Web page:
Gear

Post PCT Gear Review, or: how I learned what stays and what gets chucked

There is an expression among even the most advanced runners that getting your shoes on is the hardest part of the workout. – Kathrine Switzer

Merino tees are a backpackers' dream, but they're spendy and wear out quickly.
Merino tees are a backpackers’ dream, but they’re spendy and wear out quickly.

Updated gear list now available. You can access it on google docs and take it with you!

Walking the Pacific Crest Trail was one of the best things I have done in my life – second only to walking the Te Araroa, and both of those hikes were accomplished in one calendar year!

btw, I just turned 55, and that’s a pretty cool feat…feet?…for a middle aged gal, wouldn’t you say? I’m feeling mildly bad ass.

Oddly enough, Richard pointed out that it took me two years to plan for my walk in New Zealand, while under the meltdown circumstances upon my return to Minnesota last spring, it took me less than two weeks to plan the PCT! I guess a girl’s gotta do what a girl’s gotta do.

gear blog

post thru-hike gear wrapup: Leki Micro Vario Ti Cor-Tec pole

A perfect "five Anitas!"
A perfect “five Anitas!”
Even with my Lekis bent from a spectacular fall, I continued using them for another 1,000 miles.
Photo credit: Neil Macbeth

Gusts were at “extreme gale” in exposed areas and squally showers blew sideways the day I crossed Nelson Lakes National Park’s Traverse Saddle in New Zealand’s South Island. I made it to the top with enough clear sky to shoot a selfie even if I was barely able to stand.

Going down, per usual, was far more difficult than going up as I picked my way over a slippery stretch next to an avalanche path. The wind lessened as I descended, but the path stayed hidden in tussock, muddy and strewn with loose rocks.

And then, I fell.

Olive Oyl, my Granite Gear pack that carried my home, my life, everything I needed on the Te Araroa.
Gear

gear list for the Te Araroa

Backpacking: An extended form of hiking in which people carry double the amount of gear they need for half the distance they planned to go in twice the time it should take.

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The Blissful Hiker does it: packed weight under 15 pounds!

Her packed weight (weight minus water, food and fuel which is called variable weight) for five months on the Te Araroa is under 15 pounds and she’s still taking professional audio gear. Praise the ultralight gods, and all my engineering pals at Minnesota Public Radio.

I want to give a big thank you to Granite Gear, La Sportiva, Tarptent, Leki, Balega, SawyerWestern Mountaineering and Midwest Mountaineering for supporting me. I’m grateful to advocate for these fabulous companies while I give their gear a major league workout on the trail.

And also a huge thank you to John Reamer and Associates for supporting the making of my audio narratives.


My Leki poles keep me upright in 80 mph gusts.
gear blog

Leki Micro Vario Ti Cor-tec review

My Lekis go everywhere with me and keep me upright.
My Lekis go everywhere with me and keep me upright.

The Leki Micro Vario Ti Cor-Tec is a foldable bomb-proof aluminum trekking pole with an awesome cork handled grip and outstanding adjustability. That is why these trekking poles are my top choice for thru-hiking and multi-day backpacking.

While on the Coast-to-Coast, I met a woman who turned up her nose at the Alicoop – my Tarptent that requires trekking pole support – because she simply never hiked with poles. I stifled a rude response on the lines of, “Well, you must never have really hiked, then,” and simply shrugged my shoulders, knowing she had no idea what she was missing.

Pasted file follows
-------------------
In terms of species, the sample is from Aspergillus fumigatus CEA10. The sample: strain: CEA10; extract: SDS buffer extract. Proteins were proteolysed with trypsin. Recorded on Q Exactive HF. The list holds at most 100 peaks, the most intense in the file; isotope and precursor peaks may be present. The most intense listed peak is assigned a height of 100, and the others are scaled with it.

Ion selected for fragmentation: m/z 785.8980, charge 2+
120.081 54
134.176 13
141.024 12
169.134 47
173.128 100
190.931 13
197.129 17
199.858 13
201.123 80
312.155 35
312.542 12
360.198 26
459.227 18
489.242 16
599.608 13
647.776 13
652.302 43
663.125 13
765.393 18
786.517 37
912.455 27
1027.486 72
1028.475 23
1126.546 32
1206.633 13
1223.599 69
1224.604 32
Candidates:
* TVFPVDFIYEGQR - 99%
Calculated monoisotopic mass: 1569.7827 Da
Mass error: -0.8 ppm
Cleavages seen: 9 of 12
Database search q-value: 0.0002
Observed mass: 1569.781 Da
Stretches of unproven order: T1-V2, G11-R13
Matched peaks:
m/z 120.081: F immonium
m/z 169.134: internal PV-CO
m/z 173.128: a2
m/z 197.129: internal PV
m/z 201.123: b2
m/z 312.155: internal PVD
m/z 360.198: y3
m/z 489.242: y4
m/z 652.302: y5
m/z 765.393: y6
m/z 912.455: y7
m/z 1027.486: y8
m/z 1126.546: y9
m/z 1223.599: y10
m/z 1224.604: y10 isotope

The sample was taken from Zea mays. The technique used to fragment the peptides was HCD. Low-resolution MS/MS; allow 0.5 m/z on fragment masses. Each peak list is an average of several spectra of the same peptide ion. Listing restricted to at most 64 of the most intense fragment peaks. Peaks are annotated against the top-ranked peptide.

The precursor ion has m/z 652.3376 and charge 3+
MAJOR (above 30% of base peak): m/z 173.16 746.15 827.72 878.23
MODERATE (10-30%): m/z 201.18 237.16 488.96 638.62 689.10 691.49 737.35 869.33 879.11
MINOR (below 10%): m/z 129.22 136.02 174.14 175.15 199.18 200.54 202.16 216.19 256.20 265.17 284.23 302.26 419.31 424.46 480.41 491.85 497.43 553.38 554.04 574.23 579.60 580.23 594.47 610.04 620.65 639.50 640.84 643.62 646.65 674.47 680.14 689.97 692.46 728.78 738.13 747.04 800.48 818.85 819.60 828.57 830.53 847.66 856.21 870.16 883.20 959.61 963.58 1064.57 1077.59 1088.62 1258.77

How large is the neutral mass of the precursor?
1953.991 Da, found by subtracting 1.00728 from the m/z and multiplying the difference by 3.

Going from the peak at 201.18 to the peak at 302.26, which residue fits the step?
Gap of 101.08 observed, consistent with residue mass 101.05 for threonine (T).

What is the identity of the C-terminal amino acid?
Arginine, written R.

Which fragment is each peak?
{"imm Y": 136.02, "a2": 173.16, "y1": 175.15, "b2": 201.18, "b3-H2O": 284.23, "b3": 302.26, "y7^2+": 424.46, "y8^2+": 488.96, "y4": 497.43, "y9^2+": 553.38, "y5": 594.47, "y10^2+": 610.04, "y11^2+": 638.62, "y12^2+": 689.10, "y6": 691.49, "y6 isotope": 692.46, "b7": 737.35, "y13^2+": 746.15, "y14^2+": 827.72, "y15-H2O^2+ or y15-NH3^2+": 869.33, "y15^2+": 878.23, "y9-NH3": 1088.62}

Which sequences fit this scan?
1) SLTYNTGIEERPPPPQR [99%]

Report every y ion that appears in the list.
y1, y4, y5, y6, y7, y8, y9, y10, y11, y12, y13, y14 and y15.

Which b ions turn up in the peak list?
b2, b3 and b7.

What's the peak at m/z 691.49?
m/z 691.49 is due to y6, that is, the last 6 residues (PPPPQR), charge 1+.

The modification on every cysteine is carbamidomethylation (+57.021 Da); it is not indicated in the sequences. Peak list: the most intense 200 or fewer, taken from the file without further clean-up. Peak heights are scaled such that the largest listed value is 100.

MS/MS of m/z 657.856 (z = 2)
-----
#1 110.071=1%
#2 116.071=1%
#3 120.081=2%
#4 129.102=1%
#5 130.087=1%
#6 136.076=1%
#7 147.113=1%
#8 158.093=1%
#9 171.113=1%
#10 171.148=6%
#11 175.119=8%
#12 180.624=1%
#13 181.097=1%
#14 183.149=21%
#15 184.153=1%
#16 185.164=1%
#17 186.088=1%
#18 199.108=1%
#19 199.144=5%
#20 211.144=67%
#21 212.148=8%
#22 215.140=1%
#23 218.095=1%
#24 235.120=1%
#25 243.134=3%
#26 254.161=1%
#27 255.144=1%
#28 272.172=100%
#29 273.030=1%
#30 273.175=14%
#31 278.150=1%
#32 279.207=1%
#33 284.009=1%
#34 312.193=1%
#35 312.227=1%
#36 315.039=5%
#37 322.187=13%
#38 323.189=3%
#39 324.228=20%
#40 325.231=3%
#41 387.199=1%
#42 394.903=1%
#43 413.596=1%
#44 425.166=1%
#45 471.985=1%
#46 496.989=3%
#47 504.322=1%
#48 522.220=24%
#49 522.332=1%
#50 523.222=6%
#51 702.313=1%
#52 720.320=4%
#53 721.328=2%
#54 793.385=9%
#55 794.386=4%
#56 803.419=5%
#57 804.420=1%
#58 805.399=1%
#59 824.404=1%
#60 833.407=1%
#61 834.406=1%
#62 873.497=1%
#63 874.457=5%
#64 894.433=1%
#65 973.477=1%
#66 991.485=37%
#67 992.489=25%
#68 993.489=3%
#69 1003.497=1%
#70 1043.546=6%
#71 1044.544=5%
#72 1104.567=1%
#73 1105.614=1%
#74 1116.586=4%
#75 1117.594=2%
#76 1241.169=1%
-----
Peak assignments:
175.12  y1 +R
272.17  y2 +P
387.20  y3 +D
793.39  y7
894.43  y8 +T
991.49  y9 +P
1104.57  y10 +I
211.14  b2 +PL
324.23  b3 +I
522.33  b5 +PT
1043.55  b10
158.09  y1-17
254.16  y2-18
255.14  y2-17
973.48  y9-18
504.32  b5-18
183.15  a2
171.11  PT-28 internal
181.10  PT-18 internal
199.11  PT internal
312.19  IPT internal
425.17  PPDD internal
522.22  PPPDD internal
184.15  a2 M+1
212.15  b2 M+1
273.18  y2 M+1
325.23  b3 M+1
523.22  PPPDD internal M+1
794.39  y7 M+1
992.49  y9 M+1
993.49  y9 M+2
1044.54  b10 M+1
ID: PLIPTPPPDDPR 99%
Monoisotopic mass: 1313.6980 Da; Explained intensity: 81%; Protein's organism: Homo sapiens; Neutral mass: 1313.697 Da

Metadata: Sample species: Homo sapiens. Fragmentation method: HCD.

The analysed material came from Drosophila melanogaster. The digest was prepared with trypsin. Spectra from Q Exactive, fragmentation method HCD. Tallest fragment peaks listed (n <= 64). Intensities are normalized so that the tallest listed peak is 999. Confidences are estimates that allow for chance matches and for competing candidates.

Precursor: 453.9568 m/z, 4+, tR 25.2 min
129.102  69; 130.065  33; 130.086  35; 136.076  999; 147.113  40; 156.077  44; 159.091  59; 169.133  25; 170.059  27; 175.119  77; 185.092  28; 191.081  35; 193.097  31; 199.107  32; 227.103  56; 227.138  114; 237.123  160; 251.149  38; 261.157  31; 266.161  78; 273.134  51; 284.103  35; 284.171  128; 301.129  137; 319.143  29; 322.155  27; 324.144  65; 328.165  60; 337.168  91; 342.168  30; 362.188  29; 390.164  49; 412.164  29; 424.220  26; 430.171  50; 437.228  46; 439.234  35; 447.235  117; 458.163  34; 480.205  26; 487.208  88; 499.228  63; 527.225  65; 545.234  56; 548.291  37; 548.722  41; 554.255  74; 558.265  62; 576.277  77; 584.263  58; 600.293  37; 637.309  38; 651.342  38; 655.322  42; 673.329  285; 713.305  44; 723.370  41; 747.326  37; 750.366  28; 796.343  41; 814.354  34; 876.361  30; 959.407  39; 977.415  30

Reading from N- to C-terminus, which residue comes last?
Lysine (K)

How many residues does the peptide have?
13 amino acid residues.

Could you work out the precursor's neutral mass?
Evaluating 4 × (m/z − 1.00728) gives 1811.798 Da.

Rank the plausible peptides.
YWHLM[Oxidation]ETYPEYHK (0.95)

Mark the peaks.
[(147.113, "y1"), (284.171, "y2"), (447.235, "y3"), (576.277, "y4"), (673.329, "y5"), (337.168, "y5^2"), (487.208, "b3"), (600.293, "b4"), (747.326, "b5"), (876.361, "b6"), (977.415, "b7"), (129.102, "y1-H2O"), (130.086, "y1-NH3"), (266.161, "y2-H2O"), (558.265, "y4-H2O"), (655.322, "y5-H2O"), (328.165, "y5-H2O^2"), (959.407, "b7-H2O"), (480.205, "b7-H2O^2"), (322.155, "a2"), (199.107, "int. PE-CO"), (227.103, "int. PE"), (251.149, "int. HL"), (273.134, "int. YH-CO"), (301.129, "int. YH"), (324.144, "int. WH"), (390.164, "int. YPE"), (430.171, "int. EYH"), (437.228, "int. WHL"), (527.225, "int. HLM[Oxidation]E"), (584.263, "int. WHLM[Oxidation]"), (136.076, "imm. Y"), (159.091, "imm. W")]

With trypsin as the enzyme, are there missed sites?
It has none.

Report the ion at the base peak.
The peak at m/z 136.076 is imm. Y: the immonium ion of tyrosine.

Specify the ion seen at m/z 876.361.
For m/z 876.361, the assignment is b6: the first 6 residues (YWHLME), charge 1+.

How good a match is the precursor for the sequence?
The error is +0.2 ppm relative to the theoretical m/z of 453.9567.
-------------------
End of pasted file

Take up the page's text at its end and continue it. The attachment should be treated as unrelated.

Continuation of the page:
I bought my first pair of Lekis – Makalu – after walking the Superior Hiking Trail. Steep, rocky, and slippery, I vowed to never walk a trail again without the option of becoming a four-legged creature. That was twelve years ago, the beginning of a beautiful friendship with Leki.

The Micro Vario trekking poles fold down to 15.5 inches.
The Micro Vario trekking poles fold down to 15.5 inches.

I purchased the Micro-Vario Ti Core-tec because I wanted something that would fold down small and fit in my pack easily. I am simply amazed by the care Leki used in designing these poles, which break down to just over 15 inches, held together by a snazzy plastic coated wire.

It takes a few moments to get the hang of it, but the single locking mechanism is combined with a “push-pin” adjustment that locks all three pieces in place. There’s a wide range of adjustment and the locking mechanism doesn’t require any hardware to tighten, just an easy-to-use dial.

I have always shied away from carbon when it comes to trekking poles after I watched a hiker snap an ultralight pole in a steep rocky section of a recent hike. While the Micro Varios weigh 20 oz – a bit on the heavy side for an ultra-light backpacker – they have proven incredibly durable when I needed to toss them off small cliffs to await my eventual downclimb, put all my weight on them leaping over streams, or when I’ve needed to boulder-hop, crack up scree or plunge overland down a steep gully.

Leki does not skimp on comfort and that is crucial when you're walking 8-10 hours per day.
Leki does not skimp on comfort and that is crucial when you’re walking 8-10 hours per day.

Meanwhile Leki focuses on making their poles some of the most comfortable I have ever tried. The cork-handled grips fit beautifully in the hand and remain inviting even after seemingly endless days. Leki has also updated the straps since my Makalu days with a softer but tough fabric.

Specs at a glance

  • Weight: 20 oz.
  • Minimum length: 15.5 in.
  • Shaft material: aluminum

Disclosure

alison young purchased her Micro Vario trekking poles from Leki.